The September/October 1956 California Highways & Public Works features a progress report on US 40 east of Roseville.  The Newcastle-Auburn expressway segment of US 40/LRN 17 is stated to be under construction and the Roseville-Newcastle freeway is stated to be in design stages.  The new four-lane alignment of US 40/LRN 37 between Applegate and Heather Glen is stated to be complete.  Freeway alignments of US 40 around Emigrant Gap and Donner Pass are stated to be under study.  




The Ben Ali-Roseville Freeway and the new alignment of US 99E from the Elvas Freeway to Riverside Avenue in Roseville appear on the 1957 Division of Highways Map.  


The November/December 1957 California Highways & Public Works features numerous updates to US 40 in the Sierra Nevada Mountains.  US 40/LRN 17 in the Newcastle-Auburn corridor is stated to be 75% complete.  US 40/LRN 37 in the Heather Glen-Colfax corridor is stated to be in the process of grading.  The US 40/LRN 37 freeway in the Colfax-Magra corridor as well as Truckee-Nevada State Line.  







An additional article in the November/December 1957 California Highways & Public Works states US 40/LRN 37 freeway bypasses Emigrant Gap and Donner Pass were adopted.  All active projects east of Roseville are stated to have anticipated completion dates during late 1959 in anticipation of the 1960 Squaw Valley Winter Olympics.  The article notes US 40 in the Sierra Nevada Mountains to be part of the Interstate Highway System.  


The July/August 1958 California Highways & Public Works notes the US 40/LRN 17 freeway in the Newcastle-Auburn corridor was slated to open during the summer of 1958.  The Heather Glen-Colfax freeway corridor of US 40/LRN 37 is stated to have an anticipated opening during summer 1958.  The Colfax-Magra freeway corridor of US 40/LRN 37 is stated to have an anticipated opening during fall 1958.  The Boca-Stateline freeway corridor of US 40/LRN 38 is stated to have an anticipated opening during summer 1958.  


Freeway construction of US 40/LRN 37 near Magra is shown in the July/August 1959 California Highways & Public Works.  


The July/August 1959 California Highways & Public Works notes the Roseville-Newcastle freeway alignment of US 40/LRN 17 was anticipated to open on December 1st, 1959.  The Auburn-Heather Glen expressway corridor of US 40/LRN 37 is stated to be in the early stages of a freeway agreement with Placer County.  The US 40/LRN 37 Heather Glen-Magra freeway corridor is stated to have been completed during 1958.  The Baxter-Emigrant Gap freeway corridor of US 40/LRN 37 is stated to be under contract.  The Hampshire Rocks-Soda Springs freeway corridor of US 40/LRN 37 is stated to have an anticipated opening during November 1959.  The Donner Lake-Boca freeway corridor of US 40 is stated to have an anticipated opening during November 1959 and would bypass Truckee.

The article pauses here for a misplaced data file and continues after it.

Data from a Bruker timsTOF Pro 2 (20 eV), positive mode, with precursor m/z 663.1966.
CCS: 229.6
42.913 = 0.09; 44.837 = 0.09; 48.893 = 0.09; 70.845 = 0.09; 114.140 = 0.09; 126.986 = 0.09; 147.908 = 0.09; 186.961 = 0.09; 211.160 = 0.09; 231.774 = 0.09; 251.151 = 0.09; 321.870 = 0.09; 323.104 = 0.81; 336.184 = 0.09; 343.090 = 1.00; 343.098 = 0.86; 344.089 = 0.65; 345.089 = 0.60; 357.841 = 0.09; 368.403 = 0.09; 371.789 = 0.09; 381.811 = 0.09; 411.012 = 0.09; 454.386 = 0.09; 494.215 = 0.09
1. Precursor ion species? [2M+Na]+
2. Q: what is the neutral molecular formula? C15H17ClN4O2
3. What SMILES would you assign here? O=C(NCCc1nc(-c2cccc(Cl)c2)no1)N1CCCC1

The November/December 1959 California Highways & Public Works provides an update on the progression of US 40 being converted to a full freeway in the Sierra Nevada Mountains.  The Gold Run-Emigrant gap corridor is stated to have an anticipated opening during 1961.  Right of way for the Emigrant-Hampshire Rocks corridor is stated to be in the process of acquisition.  Construction of the Donner Pass bypass corridor is stated to be ready to begin construction during 1960.  Numerous new freeway segments on US 40 in the Sierra Nevada Mountains are displayed.  






Interstate 80 and US 99E appear co-signed on the Elvas Freeway in the November/December 1960 California Highways & Public Works.  


The November/December 1961 California Highways & Public Works provides updates on the remaining segments of US 40 in the Sierra Nevada Mountains not yet converted to freeway standards.  A 5.4-mile segment of US 40 freeway is stated to be in the process of construction.  6.3 miles of freeway near Cisco and a 10-mile segment over Donner Pass are stated to be funded.  A 5-mile freeway segment west of Baxter is stated to have been completed during November 1961.  


The January/February 1962 California Highways & Public Works provides an update on the freeway conversion of US 40 (now noted also as Interstate 80) in the Sierra Nevada Mountains.  The article notes US 40/Interstate 80 was aligned on 72 miles of continuous freeway/expressway from Sacramento to Emigrant Gap at the time of publishing.  Numerous construction photos of the new alignment of US 40/Interstate 80/LRN 37 over Donner Summit are shown.  The Emigrant-Hampshire Rocks corridor of US 40/Interstate 80/LRN 37 is stated to have an anticipated completion during 1963.  





The November/December 1962 California Highways & Public Works notes several updates to US 40/Interstate 80/LRN 37.  The 5.4-mile segment of freeway east of Emigrant Gap is stated to have planned opening by Fall 1963.  The 6.3-mile freeway segment near Cisco Grove is stated to have a planned opening during 1964.  The new 10.5-mile alignment over Donner Summit is stated to have an anticipated opening during the summer of 1963.  


The March/April 1963 California Highways & Public Works provides an update to the Emigrant Gap, Cisco Grove and Donner Summit corridors of US 40/Interstate 80/LRN 37.  The article notes US 40/Interstate 80 was expected to be completed to freeway standards over the Sierra Nevada Mountains sometime during 1964.